Zune Sofware 2

The Zune Software is the stuff legend. In its first iteration it was an epic disaster, a horrible blend of most of Windows Media Player’s core functionality and absolutely none of the current software’s pizzazz. Starting in Zune 2 Microsoft did however bring the A-game and managed to create one of the best damn interfaces available on Windows to date. However in doing so I fear that may have created a problem none of us anticipated.

So you are reading this and thinking to yourself, “This guy is full of crap! The software is stupid easy to use!” You would be right. Well, sort of. During Microsoft’s MVP Summit early this year I was fortunate to share a hotel room with another MVP from Germany who specialized in Windows CE. He’d been around the block a few times as far as software goes, and upon receiving a Zune HD as a gift, couldn’t grasp the simple tasks in the software to save his life. It was as if a child was seeing building blocks for the first time. So I helped him a little and so far I haven’t heard any mention of him having further problems, but at the time I asked myself how normal people react to the Zune UI.

A few days ago I got my answer, and I wasn’t pleased at all. Most of my friends, colleagues, and family all use the Zune software, instead of iTunes or Windows Media Player, because I’ve recommended to them, and guide them through their adoption process. They come to me with their problems and I talk them down from the ledge. One problem that has come up with every one of them is burning CDs and making playlists, both of which require you to drag and drop items on to specific icons.

Now to me that isn’t a flaw but something to be applauded. The Zune Team has created an environment all its own. They’ve created a user interface that Windows Media Player nor iTunes couldn’t come close, and that is to be applauded. Keeping in mind that I have no qualifications to justify analysis of how intuitive user interfaces can get, it seems to me that in creating a stupid easy experience, someone at Microsoft forgot that most of the world has to be using either iTunes or Windows Media Player both have very linear/ spreadsheet like interfaces, and that music lovers have trained their minds to the way these products work. Is there modus operandi as easy as Zune’s? No way. But the audience their after doesn’t know that yet.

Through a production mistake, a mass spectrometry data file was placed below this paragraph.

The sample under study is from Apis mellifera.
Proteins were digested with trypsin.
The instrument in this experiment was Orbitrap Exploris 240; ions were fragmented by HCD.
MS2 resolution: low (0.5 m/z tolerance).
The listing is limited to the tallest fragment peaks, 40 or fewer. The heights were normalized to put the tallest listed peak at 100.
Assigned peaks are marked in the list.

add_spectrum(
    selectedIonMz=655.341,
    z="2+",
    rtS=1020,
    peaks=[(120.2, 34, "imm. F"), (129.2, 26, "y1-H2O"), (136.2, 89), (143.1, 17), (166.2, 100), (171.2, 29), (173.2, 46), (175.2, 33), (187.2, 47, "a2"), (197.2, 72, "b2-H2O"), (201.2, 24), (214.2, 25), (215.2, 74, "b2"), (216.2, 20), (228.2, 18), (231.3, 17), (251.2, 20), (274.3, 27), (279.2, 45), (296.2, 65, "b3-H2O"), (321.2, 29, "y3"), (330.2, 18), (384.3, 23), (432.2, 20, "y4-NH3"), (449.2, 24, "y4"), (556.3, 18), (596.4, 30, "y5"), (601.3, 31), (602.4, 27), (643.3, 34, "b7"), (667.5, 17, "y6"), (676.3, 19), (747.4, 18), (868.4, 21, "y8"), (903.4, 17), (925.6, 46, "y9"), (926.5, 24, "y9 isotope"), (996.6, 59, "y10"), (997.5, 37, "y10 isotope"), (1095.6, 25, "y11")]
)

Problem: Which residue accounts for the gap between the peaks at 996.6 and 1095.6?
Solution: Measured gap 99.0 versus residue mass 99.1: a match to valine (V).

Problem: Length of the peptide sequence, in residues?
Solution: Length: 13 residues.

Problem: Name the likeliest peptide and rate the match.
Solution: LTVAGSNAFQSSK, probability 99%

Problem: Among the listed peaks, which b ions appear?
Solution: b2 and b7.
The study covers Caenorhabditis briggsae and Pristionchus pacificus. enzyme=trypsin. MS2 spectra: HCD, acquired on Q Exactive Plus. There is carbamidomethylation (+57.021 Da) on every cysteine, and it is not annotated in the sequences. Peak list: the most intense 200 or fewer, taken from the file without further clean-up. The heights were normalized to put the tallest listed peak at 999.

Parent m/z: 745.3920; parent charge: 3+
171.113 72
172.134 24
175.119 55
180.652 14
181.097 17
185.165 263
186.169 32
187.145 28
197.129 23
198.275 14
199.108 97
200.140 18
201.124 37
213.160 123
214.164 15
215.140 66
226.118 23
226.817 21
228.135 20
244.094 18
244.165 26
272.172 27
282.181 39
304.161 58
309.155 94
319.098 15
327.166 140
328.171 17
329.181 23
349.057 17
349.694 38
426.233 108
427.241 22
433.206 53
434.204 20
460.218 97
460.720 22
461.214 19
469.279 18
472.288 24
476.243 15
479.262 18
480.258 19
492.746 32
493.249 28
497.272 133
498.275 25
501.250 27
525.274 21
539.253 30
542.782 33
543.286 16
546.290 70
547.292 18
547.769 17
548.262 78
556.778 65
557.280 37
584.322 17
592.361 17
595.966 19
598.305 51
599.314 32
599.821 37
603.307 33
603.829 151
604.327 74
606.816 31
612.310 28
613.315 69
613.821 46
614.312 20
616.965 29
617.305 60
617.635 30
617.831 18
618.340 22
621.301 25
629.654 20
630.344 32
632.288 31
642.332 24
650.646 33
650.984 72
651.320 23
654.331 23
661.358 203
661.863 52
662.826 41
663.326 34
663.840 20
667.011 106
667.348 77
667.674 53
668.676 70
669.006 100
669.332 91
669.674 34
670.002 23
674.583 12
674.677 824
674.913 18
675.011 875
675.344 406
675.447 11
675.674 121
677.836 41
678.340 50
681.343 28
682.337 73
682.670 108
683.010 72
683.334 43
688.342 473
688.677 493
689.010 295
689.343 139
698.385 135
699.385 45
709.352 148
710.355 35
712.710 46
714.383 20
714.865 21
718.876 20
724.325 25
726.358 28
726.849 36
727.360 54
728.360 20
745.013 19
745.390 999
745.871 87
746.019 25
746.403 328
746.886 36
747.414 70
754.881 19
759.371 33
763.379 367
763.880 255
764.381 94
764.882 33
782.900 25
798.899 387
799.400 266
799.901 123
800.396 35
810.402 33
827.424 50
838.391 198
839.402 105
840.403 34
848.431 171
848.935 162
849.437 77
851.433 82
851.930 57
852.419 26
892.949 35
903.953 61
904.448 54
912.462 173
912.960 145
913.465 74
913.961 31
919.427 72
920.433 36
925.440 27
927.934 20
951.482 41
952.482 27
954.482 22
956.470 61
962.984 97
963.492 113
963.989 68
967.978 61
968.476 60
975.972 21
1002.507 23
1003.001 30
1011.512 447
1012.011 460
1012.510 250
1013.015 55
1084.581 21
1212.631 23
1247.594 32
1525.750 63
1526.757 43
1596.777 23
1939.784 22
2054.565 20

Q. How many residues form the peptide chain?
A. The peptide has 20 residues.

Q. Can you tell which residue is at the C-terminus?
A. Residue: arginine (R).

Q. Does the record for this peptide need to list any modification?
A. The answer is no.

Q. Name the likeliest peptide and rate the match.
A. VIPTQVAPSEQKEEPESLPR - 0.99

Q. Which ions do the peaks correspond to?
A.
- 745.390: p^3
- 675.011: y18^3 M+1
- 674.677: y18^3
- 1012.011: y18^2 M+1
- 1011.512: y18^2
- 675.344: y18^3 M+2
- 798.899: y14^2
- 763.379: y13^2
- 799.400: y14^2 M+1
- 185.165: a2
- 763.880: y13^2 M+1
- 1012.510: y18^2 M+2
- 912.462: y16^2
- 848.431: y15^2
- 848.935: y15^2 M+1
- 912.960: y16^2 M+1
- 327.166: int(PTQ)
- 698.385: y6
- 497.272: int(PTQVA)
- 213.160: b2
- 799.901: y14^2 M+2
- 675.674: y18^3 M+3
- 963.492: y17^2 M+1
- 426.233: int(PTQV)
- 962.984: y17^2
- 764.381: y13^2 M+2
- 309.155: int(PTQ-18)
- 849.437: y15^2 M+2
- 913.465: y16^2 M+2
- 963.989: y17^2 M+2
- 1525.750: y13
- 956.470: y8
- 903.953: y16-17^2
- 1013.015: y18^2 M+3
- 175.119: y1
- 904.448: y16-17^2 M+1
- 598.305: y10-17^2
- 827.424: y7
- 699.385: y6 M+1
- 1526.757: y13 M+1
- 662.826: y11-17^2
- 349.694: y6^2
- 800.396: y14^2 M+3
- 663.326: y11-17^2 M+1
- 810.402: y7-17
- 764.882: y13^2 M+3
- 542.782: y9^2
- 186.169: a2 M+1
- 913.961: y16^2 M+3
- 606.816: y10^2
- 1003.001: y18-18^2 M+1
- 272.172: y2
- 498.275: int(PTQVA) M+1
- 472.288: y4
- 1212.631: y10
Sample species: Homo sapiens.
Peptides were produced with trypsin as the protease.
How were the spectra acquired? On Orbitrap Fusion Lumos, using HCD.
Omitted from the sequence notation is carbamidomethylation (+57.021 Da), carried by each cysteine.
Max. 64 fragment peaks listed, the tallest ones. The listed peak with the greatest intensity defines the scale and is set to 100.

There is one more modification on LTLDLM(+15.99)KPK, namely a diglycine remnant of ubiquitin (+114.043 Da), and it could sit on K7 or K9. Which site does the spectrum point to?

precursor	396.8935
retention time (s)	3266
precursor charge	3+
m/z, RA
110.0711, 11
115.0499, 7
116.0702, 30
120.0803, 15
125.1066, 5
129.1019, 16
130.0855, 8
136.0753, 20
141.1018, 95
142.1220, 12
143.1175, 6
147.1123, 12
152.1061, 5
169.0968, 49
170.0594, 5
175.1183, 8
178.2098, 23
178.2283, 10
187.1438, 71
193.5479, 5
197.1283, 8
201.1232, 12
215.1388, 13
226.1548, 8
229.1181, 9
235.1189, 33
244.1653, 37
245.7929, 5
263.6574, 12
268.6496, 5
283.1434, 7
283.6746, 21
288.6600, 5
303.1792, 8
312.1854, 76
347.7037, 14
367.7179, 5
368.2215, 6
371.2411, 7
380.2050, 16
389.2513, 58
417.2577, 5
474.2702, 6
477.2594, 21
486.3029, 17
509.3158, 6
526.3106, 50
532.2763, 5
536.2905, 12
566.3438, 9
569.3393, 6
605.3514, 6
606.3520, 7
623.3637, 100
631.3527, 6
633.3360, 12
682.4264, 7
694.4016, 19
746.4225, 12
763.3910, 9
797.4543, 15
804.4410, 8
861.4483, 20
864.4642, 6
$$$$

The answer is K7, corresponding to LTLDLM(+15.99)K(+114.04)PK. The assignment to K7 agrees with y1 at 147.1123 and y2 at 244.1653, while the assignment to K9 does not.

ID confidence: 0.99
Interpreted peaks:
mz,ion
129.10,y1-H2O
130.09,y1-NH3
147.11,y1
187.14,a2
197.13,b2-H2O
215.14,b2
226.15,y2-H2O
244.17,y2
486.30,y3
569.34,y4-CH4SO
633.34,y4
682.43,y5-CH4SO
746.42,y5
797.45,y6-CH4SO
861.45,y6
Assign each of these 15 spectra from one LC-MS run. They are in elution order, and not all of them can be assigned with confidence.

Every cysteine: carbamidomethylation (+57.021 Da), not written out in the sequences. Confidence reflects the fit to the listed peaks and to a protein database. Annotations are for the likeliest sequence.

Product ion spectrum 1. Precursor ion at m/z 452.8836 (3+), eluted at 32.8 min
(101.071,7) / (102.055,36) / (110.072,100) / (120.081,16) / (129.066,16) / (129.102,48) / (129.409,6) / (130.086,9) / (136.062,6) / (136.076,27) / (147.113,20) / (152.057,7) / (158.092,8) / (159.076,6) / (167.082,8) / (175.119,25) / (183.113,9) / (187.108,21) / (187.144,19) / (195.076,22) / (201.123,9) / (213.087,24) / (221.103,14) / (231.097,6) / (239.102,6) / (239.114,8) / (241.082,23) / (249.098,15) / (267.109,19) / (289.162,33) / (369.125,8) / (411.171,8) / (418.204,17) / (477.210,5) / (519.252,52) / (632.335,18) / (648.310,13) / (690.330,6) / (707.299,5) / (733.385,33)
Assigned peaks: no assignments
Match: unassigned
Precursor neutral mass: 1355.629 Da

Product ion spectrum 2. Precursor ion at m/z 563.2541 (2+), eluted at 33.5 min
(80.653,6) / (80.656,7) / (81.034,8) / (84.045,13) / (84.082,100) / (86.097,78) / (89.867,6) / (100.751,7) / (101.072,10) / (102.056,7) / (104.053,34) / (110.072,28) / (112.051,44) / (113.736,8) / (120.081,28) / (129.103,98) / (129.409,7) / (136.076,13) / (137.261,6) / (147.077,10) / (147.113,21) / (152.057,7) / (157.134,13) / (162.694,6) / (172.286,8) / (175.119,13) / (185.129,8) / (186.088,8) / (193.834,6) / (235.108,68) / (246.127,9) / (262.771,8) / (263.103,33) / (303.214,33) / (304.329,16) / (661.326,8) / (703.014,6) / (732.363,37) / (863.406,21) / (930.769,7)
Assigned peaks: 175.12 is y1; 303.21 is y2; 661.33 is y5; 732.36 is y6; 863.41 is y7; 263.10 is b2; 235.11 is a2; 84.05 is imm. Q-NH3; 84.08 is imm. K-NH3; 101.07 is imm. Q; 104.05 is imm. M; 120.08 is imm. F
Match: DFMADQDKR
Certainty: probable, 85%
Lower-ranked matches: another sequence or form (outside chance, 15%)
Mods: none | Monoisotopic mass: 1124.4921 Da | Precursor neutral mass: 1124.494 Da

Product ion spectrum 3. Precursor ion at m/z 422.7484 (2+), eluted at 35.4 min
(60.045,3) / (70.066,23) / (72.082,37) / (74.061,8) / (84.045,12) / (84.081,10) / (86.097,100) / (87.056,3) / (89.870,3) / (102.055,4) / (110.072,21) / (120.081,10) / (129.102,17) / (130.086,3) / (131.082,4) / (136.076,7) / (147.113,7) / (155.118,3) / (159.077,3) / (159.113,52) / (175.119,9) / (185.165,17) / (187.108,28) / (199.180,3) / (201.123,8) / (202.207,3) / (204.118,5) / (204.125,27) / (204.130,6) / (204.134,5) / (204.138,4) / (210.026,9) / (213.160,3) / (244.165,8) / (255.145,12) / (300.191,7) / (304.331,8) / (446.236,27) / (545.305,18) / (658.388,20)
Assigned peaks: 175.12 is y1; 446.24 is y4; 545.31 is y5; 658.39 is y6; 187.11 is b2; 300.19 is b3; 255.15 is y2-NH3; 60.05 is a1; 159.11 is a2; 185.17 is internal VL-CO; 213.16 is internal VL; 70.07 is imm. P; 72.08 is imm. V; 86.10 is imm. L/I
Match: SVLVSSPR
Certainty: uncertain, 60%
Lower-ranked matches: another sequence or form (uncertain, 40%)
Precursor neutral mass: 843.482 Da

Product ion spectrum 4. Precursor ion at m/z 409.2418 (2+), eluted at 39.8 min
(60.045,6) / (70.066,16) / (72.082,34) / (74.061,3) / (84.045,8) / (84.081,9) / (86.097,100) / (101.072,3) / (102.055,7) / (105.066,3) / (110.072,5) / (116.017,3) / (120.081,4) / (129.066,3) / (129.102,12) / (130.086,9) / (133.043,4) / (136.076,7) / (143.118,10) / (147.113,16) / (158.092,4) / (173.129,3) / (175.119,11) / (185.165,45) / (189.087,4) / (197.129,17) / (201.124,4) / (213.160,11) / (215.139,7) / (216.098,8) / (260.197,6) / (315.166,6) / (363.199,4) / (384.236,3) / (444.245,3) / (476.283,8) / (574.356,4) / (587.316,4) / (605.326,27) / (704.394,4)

There needs to be some kind of short tutorial or demonstration for new users when the Zune software opens for the first time. I get that it’s easy to use, but I fear Microsoft has managed to duplicate a problem similar to what Staples does with its credit card machines. You would be surprised how many people will hit ‘cancel’ instead of the huge ‘credit’ button at the bottom of the screen. Just because you’ve made something easy, doesn’t mean it’s easy to use. Have you guys noticed these issues as well? What do you think can be done, to help new users grasp the simple nature of the PC client?